Birds are intelligent, social creatures that exhibit a wide array of behaviors, often forming bonds that are variable and full of inherent contradictions involving both cooperation and conflict. Wenfei Tong, a research associate at Harvard University, explores these avian relationships in her two books – “Bird Love” and “Understanding Bird Behavior”. While discussing “Bird Love”, Wenfei will highlight the light and dark sides of bird family life, from the benefits of long-term monogamy to sibling rivalry and parental parasitism. Then, in “Understanding Bird Behavior”, Wenfei provides an up-close look at how birds conduct themselves in the wild, from how their sometimes devious methods of finding foods to the way they defend their nests. Across both titles, Wenfei shares compelling insights into bird behavior, with beautiful photographs and often humorous examples. Wenfei is a biologist with a passion for understanding and conserving the natural world. She went to Princeton and Oxford as an undergraduate, and has a PhD in evolutionary biology from Harvard. She has been a keen birder since the age of 12, and has gone on to share her love of birds through her paintings, photography, research, teaching, nature guiding and writing. Wenfei has recently moved to New York City from Alaska, where she was a professor in the biology department. She spends part of her summers in Montana, where she guides birding and nature tours on horseback.
About Understanding Bird Behavior
Birds are intelligent, sociable creatures that exhibit a wide array of behaviors—from mobbing and mimicking to mating and joint nesting. Why do they behave as they do? Bringing to light the remarkable actions of birds through examples from species around the world, Understanding Bird Behavior presents engaging vignettes about the private lives of birds, all explained in an evolutionary context.
We discover how birds find food, relying on foraging techniques, tools, and thievery. We learn about the courtship rituals through which birds choose, compete for, woo, and win mates; the familial conflicts that crop up among parents, offspring, and siblings; and the stresses and strains of nesting, including territory defense, nepotism, and relationship sabotage. We see how birds respond to threats and danger—through such unique practices as murmurations, specific alarm calls, distraction displays, and antipredator nest design. We also read about how birds change certain behaviors—preening, migration, breeding, and huddling—based on climate. Richly illustrated, this book explores the increasing focus on how individual birds differ in personality and how big data and citizen scientists are helping to add to what we know about them.
Drawing on classic examples and the latest research, Understanding Bird Behavior offers a close-up look at the many ways birds conduct themselves in the wild.
- Compelling insights into bird behavior
- Classic examples and the latest research, including work by citizen scientists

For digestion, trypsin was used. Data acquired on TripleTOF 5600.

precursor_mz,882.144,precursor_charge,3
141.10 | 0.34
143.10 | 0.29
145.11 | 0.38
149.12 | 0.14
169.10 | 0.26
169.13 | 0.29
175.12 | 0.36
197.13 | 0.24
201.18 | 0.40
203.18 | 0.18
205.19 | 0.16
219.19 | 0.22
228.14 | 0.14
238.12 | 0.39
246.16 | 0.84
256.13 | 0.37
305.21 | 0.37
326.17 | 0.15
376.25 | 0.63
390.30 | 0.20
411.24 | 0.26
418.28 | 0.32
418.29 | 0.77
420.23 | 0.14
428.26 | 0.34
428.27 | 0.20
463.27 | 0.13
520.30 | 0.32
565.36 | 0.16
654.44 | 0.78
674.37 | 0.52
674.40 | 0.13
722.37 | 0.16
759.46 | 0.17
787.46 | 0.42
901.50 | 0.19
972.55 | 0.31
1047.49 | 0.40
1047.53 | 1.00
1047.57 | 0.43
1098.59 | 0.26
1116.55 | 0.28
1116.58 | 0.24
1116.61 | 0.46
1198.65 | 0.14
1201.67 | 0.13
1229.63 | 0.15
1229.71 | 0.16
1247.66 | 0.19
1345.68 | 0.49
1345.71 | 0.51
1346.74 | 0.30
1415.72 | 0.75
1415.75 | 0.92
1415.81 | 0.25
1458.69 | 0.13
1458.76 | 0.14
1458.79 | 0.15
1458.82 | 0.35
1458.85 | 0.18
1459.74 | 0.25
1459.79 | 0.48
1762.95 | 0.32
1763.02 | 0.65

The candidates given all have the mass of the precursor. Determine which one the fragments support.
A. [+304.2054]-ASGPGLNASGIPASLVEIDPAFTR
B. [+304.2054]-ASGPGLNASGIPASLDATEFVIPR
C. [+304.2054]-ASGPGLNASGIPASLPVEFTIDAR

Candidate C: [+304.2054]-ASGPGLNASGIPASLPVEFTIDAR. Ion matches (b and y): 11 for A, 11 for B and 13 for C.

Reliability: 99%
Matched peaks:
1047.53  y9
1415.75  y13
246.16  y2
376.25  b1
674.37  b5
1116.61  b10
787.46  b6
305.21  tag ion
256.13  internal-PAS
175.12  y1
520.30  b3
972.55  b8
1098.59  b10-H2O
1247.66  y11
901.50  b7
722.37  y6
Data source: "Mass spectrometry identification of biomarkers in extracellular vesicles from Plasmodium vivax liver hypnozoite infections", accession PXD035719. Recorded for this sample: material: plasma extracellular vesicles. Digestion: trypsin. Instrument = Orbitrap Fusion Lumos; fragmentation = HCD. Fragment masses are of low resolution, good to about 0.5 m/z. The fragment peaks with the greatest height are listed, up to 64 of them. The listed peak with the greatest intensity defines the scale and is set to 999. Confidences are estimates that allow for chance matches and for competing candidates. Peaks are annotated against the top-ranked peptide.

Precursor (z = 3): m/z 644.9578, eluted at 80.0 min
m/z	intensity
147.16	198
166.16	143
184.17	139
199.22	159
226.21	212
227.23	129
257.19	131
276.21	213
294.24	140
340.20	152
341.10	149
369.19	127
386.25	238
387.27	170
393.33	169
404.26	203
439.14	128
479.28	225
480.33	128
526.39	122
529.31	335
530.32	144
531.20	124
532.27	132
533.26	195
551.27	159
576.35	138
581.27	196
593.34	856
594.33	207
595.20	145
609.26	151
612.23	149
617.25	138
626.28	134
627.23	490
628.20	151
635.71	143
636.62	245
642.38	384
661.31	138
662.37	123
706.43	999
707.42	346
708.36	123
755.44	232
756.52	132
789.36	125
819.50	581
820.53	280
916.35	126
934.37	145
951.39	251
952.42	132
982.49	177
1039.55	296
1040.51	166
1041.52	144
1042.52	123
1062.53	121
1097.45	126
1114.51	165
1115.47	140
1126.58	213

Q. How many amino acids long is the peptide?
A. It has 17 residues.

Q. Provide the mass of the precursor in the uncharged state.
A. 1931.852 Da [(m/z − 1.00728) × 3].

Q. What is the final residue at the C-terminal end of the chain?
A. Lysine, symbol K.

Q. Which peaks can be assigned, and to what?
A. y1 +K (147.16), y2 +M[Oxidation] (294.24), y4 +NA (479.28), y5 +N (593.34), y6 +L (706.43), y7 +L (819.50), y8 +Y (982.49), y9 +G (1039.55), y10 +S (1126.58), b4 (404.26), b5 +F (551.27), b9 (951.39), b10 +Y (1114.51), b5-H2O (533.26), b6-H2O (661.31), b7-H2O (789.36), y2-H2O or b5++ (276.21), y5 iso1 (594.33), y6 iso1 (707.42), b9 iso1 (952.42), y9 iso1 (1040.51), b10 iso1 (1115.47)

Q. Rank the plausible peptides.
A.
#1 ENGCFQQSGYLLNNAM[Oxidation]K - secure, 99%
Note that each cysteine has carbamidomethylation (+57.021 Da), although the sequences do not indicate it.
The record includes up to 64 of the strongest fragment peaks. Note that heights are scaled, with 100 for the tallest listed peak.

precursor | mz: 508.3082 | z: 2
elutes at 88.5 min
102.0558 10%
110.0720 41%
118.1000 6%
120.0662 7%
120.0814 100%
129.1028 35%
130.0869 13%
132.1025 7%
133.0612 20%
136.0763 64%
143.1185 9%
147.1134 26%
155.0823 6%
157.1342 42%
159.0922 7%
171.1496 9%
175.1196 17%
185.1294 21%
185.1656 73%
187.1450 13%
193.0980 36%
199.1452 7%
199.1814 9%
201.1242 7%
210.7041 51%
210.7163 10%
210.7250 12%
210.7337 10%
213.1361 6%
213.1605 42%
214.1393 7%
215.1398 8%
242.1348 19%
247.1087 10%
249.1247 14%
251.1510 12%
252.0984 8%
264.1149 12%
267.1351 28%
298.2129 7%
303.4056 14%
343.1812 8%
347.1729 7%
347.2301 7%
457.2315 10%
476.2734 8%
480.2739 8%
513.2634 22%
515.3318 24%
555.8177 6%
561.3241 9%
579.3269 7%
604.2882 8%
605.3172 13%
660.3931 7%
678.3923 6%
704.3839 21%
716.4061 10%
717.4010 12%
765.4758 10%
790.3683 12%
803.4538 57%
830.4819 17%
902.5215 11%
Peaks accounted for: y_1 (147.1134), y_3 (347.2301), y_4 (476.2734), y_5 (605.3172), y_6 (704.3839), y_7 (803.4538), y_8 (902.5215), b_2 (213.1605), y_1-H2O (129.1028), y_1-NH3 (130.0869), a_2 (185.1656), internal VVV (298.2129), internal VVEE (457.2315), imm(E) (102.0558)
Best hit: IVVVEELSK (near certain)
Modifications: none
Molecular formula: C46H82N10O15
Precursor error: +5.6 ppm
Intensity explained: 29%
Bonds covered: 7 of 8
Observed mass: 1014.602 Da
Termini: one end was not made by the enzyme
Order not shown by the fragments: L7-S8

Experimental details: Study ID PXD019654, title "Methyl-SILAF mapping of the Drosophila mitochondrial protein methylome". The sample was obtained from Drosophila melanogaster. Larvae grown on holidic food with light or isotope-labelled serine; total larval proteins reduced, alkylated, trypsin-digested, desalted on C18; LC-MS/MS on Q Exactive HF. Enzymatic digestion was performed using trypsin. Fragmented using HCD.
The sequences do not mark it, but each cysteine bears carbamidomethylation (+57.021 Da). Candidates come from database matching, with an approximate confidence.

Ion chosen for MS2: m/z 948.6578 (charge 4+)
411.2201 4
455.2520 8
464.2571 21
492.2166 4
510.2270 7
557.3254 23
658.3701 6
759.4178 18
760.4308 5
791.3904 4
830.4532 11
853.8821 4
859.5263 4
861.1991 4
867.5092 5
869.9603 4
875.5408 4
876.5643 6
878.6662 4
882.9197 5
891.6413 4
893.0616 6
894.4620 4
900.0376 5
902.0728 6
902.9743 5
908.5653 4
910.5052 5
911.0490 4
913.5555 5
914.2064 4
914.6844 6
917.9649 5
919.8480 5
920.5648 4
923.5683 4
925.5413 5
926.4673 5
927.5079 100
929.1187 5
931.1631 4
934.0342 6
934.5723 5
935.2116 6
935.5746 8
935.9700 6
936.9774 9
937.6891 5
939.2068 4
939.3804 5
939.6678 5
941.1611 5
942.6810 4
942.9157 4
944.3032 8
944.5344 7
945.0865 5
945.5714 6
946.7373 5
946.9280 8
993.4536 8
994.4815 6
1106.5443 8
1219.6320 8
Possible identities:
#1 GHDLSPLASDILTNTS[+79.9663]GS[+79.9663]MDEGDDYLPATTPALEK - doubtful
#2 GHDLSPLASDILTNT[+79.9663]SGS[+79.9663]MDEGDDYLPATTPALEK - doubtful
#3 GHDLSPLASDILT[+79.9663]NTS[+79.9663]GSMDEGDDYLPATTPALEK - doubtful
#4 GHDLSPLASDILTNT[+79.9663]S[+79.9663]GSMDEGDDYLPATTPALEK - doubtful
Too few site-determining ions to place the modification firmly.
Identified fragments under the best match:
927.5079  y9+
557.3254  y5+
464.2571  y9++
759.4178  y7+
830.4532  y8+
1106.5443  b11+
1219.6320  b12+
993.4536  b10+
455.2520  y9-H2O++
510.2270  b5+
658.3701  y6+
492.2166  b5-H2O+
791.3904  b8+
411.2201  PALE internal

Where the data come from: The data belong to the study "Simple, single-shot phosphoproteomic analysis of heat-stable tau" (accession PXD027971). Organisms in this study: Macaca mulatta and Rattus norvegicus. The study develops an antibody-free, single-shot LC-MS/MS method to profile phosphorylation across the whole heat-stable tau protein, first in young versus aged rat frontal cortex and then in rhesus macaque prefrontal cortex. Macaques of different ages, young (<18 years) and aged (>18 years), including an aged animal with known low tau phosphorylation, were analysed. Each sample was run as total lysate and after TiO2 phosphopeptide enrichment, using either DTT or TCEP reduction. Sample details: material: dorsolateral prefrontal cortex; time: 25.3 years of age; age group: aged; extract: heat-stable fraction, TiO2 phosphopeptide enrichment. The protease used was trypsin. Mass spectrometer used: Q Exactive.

- Fascinating vignettes about the private lives of birds, from finding food and family life, to coping with climate and other threats
- 150 detailed color illustrations and photographs
About Bird Love
Bird Love looks at the extraordinary range of mating systems in the avian world, exploring all the stages from courtship and nest-building to protecting eggs and raising chicks. It delves into the reasons why some species, such as the wattled jacana, rely on males to do all the childcare, while others, such as cuckoos and honeyguides, dump their eggs in the nests of others to raise. For some birds, reciprocal promiscuity pays off: both male and female dunnocks will rear the most chicks by mating with as many partners as possible. For others, long-term monogamy is the only way to ensure their offspring survive.
The book explores the wide variety of ways birds make sure they find a mate in the first place, including how many male birds employ elaborate tactics to show how sexy they are. Gathering in leks to display to females, they dance, pose, or parade to sell their suitability as a mate. Other birds attract a partner with their building skills: female bowerbirds rate brains above beauty, so males construct elaborate bowers with twig avenues and cleared courtyards to impress them.
Looking at the differing levels of parenting skills across species around the world, we see why a tenth of bird species, including the fairy-wrens of Australia, have helpers at the nest who forgo their own reproduction to assist the breeding pair; how brood parasites and their hosts have engaged in evolutionary arms races; and how monogamous pairs share—or relinquish—their responsibilities.
Illustrated throughout with beautiful photographs, Bird Love is a celebration of the global diversity of avian reproductive strategies.
Wenfei Tong is a biologist, conservationist, and nature guide. She is associate editor at Nature Communications and owner of Big Sky Safaris.